Former ships become mobile hospitals in Bangladesh

Healthcare is a constant problem in poverty-stricken countries such as Bangladesh. Lack of healthcare provision by the government and a percentage of health investment around 3% has led to inadequate medical infrastructure and medical staff. It is counted that there are only 3 beds per 10,000 patients and doctors living in villages have little formal training. Furthermore, women are less likely to receive appropriate medical treatment during illness or pregnancy. This gender inequality deeply influences Bangladeshi health conditions.

Several NGO’s are trying to change this situation in Bangladesh: Friendship is one of these associations, specialising in “floating” hospitals. This donation-founded NGO restructures dismissed boats and converts them into hospitals. Their purpose is to provide medical treatment to people living in the remotest areas of the country, where medical staff can reach the marginalised areas of Bangladesh and offer free healthcare to poor communities.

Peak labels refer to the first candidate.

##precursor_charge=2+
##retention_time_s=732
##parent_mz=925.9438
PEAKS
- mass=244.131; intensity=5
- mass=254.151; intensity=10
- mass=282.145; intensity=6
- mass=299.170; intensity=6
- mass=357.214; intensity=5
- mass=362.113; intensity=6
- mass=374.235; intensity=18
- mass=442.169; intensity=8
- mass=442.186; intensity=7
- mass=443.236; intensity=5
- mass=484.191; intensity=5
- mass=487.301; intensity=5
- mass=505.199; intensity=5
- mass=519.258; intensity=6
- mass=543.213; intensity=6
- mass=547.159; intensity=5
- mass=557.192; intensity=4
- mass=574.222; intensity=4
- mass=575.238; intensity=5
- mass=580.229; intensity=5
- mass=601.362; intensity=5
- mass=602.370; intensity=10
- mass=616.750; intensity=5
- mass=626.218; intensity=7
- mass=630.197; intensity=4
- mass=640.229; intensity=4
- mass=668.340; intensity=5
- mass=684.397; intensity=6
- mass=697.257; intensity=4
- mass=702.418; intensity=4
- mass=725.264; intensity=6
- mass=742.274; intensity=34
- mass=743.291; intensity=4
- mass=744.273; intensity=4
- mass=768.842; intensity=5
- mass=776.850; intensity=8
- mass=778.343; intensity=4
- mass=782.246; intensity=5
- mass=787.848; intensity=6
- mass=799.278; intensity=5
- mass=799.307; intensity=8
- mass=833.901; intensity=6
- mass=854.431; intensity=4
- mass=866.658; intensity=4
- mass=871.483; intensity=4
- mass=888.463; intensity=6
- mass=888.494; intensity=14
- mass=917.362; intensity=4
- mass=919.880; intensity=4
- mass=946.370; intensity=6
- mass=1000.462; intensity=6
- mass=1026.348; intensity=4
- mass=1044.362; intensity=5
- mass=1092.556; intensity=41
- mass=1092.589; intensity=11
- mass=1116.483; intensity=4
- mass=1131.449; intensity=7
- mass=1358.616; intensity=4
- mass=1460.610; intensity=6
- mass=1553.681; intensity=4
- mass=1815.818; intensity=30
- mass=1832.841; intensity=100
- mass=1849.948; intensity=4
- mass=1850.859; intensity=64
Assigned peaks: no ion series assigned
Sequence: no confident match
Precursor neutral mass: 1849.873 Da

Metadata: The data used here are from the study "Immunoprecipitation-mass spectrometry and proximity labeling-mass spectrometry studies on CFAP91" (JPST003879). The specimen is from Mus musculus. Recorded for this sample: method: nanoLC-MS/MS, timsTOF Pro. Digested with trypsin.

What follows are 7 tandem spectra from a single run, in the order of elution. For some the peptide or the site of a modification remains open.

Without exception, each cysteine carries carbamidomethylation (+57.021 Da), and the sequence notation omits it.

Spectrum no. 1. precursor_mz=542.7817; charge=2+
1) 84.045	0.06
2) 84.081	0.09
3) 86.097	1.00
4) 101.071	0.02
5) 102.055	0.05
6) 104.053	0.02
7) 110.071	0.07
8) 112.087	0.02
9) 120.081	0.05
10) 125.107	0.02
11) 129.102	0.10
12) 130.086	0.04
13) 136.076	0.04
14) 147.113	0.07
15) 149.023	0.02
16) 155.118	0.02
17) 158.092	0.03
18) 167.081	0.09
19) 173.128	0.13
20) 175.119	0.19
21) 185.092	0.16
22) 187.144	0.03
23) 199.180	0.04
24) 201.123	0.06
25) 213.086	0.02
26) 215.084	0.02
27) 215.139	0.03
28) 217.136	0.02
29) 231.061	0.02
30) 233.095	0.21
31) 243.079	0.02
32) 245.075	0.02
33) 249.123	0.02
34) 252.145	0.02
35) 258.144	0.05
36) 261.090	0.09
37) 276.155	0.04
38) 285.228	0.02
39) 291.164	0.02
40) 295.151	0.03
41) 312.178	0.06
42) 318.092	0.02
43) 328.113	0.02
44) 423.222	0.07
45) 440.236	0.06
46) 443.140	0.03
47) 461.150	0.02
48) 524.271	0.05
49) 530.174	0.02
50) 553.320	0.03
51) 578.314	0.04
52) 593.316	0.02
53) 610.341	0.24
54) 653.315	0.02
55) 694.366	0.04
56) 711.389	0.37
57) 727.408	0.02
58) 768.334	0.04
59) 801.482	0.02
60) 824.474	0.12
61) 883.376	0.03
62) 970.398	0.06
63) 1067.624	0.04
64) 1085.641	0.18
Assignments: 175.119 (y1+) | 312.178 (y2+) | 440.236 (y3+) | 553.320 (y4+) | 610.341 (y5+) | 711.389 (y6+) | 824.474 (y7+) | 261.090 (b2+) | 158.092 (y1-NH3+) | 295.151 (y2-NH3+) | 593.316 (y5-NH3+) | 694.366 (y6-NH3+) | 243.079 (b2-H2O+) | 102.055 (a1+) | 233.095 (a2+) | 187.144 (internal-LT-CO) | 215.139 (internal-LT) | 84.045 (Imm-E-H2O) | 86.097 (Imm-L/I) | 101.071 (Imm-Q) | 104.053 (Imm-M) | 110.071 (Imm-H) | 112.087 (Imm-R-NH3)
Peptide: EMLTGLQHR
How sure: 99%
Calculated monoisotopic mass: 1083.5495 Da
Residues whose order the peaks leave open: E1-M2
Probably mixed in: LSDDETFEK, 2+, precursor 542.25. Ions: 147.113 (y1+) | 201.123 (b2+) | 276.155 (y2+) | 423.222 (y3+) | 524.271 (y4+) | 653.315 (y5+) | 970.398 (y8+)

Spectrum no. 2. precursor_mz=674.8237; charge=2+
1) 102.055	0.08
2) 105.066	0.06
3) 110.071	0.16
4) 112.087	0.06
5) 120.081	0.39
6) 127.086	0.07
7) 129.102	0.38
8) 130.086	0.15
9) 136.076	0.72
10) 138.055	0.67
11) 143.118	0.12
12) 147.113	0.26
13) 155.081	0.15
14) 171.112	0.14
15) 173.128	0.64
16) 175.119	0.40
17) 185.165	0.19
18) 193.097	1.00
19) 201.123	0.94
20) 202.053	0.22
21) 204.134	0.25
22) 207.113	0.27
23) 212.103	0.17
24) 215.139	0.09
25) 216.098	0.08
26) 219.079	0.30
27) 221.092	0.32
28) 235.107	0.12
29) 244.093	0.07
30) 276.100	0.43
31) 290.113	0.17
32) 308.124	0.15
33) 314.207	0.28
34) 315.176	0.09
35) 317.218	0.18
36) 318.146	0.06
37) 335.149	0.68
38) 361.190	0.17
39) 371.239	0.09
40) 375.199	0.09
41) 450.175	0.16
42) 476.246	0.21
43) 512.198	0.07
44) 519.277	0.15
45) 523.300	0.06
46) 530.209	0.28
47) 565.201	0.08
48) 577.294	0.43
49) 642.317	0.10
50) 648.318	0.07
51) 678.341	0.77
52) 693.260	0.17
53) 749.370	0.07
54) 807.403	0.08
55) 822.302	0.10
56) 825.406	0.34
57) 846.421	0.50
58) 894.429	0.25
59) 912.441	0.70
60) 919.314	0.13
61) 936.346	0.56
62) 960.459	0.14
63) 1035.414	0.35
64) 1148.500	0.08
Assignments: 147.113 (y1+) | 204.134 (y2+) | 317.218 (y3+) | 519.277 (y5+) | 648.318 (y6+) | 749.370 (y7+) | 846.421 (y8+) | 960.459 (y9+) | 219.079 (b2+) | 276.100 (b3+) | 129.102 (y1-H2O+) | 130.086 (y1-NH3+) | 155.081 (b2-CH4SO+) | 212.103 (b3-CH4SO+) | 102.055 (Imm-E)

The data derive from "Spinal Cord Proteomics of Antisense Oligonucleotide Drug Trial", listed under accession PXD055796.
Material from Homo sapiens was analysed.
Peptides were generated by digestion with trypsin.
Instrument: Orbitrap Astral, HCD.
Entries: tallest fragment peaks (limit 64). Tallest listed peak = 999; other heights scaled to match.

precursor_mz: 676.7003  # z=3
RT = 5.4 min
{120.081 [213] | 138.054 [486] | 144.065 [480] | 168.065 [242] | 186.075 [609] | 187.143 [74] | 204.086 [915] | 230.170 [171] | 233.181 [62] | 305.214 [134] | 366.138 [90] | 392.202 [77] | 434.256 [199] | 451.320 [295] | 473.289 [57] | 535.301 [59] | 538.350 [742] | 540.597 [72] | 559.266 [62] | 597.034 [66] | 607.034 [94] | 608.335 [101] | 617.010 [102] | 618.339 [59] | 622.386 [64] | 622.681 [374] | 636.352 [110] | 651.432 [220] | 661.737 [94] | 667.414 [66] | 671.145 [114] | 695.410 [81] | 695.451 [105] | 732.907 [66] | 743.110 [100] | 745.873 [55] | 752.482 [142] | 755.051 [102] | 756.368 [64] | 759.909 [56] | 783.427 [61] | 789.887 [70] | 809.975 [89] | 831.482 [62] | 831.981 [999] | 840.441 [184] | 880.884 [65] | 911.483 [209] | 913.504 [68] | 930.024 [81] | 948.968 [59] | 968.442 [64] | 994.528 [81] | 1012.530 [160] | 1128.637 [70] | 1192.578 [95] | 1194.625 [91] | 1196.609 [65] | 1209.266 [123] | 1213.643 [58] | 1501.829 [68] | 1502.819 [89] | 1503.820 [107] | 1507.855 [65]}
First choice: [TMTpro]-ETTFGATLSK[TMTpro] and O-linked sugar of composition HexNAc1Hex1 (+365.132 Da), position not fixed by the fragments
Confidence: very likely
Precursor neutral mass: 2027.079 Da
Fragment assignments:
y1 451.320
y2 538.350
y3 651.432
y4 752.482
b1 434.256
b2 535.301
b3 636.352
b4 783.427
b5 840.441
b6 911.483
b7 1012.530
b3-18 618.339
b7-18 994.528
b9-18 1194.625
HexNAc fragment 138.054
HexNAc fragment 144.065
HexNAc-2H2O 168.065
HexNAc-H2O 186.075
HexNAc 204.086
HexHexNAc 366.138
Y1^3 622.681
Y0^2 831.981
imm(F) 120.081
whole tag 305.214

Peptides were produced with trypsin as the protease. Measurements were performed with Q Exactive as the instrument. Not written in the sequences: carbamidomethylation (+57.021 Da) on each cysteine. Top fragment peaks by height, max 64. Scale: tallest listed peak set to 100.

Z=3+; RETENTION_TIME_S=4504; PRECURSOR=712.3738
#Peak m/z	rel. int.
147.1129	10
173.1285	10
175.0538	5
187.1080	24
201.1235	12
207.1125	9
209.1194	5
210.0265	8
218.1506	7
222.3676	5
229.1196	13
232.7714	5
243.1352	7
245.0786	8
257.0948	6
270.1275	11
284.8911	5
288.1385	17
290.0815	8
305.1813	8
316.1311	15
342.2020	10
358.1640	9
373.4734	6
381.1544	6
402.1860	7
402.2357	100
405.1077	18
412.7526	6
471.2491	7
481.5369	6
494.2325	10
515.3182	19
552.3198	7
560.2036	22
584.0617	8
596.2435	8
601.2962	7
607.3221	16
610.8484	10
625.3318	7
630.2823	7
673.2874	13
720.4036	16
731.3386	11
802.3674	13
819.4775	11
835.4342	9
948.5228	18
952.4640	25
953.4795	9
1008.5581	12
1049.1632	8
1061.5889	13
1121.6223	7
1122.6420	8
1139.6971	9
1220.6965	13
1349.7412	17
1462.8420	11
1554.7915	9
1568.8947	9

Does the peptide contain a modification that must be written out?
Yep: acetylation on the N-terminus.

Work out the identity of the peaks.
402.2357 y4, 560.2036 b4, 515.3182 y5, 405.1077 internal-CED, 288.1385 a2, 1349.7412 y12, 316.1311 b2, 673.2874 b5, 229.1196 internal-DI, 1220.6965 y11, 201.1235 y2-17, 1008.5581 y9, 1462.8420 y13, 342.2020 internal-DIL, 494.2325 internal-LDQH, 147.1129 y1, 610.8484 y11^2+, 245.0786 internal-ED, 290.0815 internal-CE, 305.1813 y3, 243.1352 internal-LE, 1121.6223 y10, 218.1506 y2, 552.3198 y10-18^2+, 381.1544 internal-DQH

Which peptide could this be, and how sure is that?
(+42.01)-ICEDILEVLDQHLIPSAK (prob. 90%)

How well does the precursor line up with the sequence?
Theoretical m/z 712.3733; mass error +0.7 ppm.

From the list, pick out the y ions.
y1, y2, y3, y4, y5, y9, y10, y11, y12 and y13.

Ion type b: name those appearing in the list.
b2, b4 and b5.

The first Friendship’s floating hospital was Lifebuoy, a river barge converted into a hospital with the financial support of Unilever and CIDA, while the second hospital was Emirates, a vessel donated by Emirates Airlines which operates in the river areas. Both ships serve 60,000 patients each per year, almost for free.

The third ship, now called Rongdhonu, has an interesting background; her name means “rainbow” in Bengali. Before becoming a hospital Rongdhonu was known as Rainbow Warrior II, a vessel used by Greenpeace International for its protests and activities. In 2001, after 22 years of service, the ship was donated to Friendship and now it is based in the port of Chittagong. Her conversion into an hospital costed around 500,000 EUR, but received the support from Holland, Hong Kong  and group of private individuals and corporate donors from Luxembourg. 

On board, you find a vast group of volunteer medical staff and several units of laboratories; a radiology unit, eye unit, gynaecological and paediatric consultation, and an operating theatre. Their work is vital for helping the community; a lot of people, even among the youngest, can get a cataract operation. Burn contracture surgeries are extremely common in an area where most people cook with open fire. The gynaecological unit operates on thousands of women with uterine prolapse. Women with these problems often face the rejection by their community. With the treatment they can regain dignity.

Today, Rongdhonu serves 45,000 patients per year, providing the necessary healthcare to a lot of people who would have otherwise been excluded.

By Chiara Campanelli